My concept of parenting, before I had kids, was a lot of screaming at them not to do stuff. Don't fight. Don't hit your brother! Stop taking his toys! Don't bite him! Will you stop touching him! To be sure there IS a lot of that. But I approached this with the idea that there could be much more to it than simply eliminating bad behavior. And in fact, the best way to eliminate bad behavior would be to replace it with good behavior.
Coupled with that idea was the concept that children tend to live up (or down) to your expectations. I had this vague observation that the types of people who assumed that children, their children, were innately entitled, selfish, mean-spirited little trolls in need of constant discipline tended to have children that turned out that way. Mean-spirited, selfish trolls that were constantly being screamed at and corrected. Sometimes it seems like that's the only attention some kids get. "Stop that!"
If children live up to our expectations, let's expect something else.
So instead I operate with the assumption that my boys are lovable, loving, good-natured, sweet, generous, compassionate, friendly, smart little men who are just searching for a way to communicate those things to the outside world. My job is to help them make friends and be friends, to make others laugh and smile, to learn how to love and express love, how to interact with the world in ways that communicate those intentions to others. This is a different approach than drilling them to pedantically recite please and thank you and I'm sorry where socially required. And in our case, it shines through.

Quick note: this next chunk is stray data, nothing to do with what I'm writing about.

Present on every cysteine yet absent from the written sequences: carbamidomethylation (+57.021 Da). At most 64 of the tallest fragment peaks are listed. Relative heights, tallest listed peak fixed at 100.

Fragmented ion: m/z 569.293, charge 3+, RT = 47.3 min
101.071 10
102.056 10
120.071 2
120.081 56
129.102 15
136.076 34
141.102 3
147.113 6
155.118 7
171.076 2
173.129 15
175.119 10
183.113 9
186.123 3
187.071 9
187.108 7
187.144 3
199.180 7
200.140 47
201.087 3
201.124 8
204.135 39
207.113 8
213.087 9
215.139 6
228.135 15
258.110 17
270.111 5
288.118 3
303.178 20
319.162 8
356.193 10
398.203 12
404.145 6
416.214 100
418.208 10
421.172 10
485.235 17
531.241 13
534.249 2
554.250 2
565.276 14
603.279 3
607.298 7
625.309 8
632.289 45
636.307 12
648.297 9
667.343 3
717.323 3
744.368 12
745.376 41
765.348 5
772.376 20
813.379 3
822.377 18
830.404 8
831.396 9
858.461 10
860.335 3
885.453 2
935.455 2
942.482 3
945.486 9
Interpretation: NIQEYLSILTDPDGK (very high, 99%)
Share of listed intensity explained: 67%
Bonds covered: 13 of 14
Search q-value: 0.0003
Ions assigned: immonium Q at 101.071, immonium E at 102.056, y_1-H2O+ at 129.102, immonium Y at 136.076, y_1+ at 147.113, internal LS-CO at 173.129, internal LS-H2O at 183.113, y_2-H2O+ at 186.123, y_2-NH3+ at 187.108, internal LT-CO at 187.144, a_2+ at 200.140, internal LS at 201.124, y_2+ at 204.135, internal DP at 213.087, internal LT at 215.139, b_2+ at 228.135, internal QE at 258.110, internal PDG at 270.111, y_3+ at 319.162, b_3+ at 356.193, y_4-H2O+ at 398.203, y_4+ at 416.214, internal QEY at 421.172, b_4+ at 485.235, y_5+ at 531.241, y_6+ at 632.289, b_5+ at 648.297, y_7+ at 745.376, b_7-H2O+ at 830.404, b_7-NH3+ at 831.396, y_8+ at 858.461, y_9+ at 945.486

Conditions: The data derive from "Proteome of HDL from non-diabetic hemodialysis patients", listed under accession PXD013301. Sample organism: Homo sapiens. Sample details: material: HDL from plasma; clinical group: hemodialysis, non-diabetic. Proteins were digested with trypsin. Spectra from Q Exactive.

They love the little dialogue of "Tenk ooo" "You're welcome" that they get to have with adults and relatives, and even each other. They get such positive reactions from saying these polite things that they do it as often as possible. When I tell them "Say thank you" its not a lecture, its a reminder that this is an opportunity to play that little game they love. And they almost always do.
But its deeper than please and thank you.
As I was sitting here writing this, they were playing with each other and the younger one got upset about something, probably a stolen toy. His brother saw his tears and that he was upset and shifted gears. He actually hugged and kissed his brother and said "It's OK, Wiley." Wiley stopped crying. I taught him that. Not by lecturing him not to be bad and mean, but by showing him how to express love and concern for his brother.
They are certainly not perfect - that is not what this blog is about. Of course they fight, they steal toys, they hit and all those normal toddler things. But they also know how to make up, and even how to negotiate. I've taught them that instead of simply taking a toy from someone, they should offer a trade. They like this tactic and use it often. Not always successfully and then we're back to just taking it, but it warms my little capitalist heart to see Parker go find a train to offer Wiley for a truck he has. And if the train doesn't work, he knows to up the ante. I've even seen Parker offer a toy for nothing in return when a shy kid arrives at the Barnes & Noble train table. Just as a way to make a friend. That concept is incredibly valuable and will serve him well in life. The power of simple kindness.
But on our good days when people see my boys interacting this way with others and with each other, sometimes they wonder how I do it. I think it has a lot to do with this underlying philosophy.
Just expect that your kids are warm, loving little fuzzballs that want to love and be loved by the world and you will see your job as a parent in a very different light.